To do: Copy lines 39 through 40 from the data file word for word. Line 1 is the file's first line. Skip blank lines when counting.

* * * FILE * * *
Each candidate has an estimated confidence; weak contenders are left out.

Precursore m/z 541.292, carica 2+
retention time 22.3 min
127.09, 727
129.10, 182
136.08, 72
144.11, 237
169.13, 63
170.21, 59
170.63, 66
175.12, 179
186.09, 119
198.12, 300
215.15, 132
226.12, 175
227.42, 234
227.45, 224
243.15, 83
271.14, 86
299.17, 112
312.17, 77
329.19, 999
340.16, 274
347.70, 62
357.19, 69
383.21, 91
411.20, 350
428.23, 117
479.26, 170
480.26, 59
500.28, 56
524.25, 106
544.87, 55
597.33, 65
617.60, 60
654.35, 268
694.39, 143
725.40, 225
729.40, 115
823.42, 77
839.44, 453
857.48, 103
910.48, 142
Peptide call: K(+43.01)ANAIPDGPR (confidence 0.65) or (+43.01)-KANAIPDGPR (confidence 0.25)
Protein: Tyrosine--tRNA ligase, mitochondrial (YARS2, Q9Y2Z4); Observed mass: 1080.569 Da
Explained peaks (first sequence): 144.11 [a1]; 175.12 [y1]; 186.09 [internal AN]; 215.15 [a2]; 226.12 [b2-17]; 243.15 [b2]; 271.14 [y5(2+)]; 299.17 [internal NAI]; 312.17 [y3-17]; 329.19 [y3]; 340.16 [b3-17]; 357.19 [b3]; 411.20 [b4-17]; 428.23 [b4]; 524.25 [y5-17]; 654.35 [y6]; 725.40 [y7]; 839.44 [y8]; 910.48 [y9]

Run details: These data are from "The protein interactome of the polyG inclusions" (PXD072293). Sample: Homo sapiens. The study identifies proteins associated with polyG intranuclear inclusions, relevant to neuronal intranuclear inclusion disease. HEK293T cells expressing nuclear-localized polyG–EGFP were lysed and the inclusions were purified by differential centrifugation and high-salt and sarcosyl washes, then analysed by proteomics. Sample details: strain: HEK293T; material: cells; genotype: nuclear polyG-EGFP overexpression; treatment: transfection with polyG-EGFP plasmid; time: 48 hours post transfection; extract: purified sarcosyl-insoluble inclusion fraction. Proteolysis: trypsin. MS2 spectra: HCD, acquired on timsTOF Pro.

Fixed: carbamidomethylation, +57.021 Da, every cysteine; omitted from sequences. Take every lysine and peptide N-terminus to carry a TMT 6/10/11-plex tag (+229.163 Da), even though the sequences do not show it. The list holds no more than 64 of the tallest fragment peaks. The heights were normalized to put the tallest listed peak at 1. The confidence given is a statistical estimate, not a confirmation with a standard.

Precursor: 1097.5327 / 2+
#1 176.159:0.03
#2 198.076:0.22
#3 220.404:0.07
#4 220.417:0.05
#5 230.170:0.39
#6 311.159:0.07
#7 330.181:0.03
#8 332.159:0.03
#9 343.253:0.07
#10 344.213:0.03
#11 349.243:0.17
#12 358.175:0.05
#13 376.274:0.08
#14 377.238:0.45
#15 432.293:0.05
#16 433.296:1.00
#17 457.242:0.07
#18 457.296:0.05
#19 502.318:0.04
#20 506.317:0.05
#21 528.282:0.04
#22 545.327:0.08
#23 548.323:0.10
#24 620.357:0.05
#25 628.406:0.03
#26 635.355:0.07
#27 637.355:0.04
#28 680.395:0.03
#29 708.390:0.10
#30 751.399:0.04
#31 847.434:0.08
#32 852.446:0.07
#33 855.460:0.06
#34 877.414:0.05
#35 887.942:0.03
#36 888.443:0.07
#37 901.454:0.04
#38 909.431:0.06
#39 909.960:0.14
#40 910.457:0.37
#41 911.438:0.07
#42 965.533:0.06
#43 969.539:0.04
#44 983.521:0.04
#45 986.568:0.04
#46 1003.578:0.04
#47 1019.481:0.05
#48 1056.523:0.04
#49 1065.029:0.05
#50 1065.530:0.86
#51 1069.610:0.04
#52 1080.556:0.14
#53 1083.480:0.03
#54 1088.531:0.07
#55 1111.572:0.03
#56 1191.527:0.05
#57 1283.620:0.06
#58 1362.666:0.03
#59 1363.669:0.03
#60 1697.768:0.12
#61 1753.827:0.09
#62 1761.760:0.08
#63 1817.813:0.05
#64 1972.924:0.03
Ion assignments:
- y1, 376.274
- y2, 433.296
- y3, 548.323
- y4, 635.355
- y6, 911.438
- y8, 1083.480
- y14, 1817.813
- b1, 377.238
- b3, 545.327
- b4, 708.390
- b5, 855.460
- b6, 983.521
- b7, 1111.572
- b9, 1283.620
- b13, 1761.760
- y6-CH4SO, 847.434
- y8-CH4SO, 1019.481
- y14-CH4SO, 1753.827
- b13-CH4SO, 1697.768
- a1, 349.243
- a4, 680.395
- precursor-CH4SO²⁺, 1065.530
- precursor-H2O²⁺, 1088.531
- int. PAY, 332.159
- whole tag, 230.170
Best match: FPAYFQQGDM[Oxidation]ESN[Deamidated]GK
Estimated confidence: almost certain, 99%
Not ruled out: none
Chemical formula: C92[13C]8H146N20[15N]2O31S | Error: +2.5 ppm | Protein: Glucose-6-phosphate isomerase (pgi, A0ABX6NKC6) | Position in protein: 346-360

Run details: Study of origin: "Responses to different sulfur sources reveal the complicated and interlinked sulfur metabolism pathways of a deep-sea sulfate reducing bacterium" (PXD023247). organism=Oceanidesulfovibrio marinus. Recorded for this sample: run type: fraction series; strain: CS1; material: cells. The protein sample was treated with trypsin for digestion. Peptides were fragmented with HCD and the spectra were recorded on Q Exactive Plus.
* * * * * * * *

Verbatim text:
729.40, 115
823.42, 77